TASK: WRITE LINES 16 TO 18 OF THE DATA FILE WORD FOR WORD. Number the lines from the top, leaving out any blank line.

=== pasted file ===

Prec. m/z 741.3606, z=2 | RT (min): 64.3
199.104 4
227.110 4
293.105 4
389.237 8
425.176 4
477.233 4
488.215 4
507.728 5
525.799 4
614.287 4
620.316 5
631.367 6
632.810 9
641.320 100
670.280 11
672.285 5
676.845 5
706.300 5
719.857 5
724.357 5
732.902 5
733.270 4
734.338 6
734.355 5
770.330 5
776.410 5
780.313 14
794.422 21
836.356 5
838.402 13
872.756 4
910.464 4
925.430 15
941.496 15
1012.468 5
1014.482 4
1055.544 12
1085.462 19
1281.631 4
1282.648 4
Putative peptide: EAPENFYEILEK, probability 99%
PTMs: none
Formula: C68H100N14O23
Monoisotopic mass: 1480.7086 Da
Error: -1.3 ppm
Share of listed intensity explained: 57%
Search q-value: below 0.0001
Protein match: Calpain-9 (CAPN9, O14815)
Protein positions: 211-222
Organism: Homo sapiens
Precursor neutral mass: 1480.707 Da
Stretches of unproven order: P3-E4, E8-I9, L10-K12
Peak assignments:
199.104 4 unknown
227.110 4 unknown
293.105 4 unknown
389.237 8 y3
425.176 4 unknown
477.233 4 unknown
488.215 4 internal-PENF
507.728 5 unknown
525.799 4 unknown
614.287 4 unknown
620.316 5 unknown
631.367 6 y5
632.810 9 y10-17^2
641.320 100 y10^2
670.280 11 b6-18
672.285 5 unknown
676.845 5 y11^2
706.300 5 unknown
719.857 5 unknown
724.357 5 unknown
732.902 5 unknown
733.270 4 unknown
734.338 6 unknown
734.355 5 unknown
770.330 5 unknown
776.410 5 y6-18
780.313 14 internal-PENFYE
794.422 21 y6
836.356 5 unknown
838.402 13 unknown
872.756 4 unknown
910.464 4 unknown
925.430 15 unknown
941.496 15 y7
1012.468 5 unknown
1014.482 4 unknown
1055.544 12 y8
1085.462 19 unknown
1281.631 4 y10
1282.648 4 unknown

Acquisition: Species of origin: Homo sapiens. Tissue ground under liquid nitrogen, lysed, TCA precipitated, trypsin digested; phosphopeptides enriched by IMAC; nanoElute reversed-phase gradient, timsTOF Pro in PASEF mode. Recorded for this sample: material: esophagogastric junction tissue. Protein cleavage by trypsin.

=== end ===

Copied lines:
670.280 11
672.285 5
676.845 5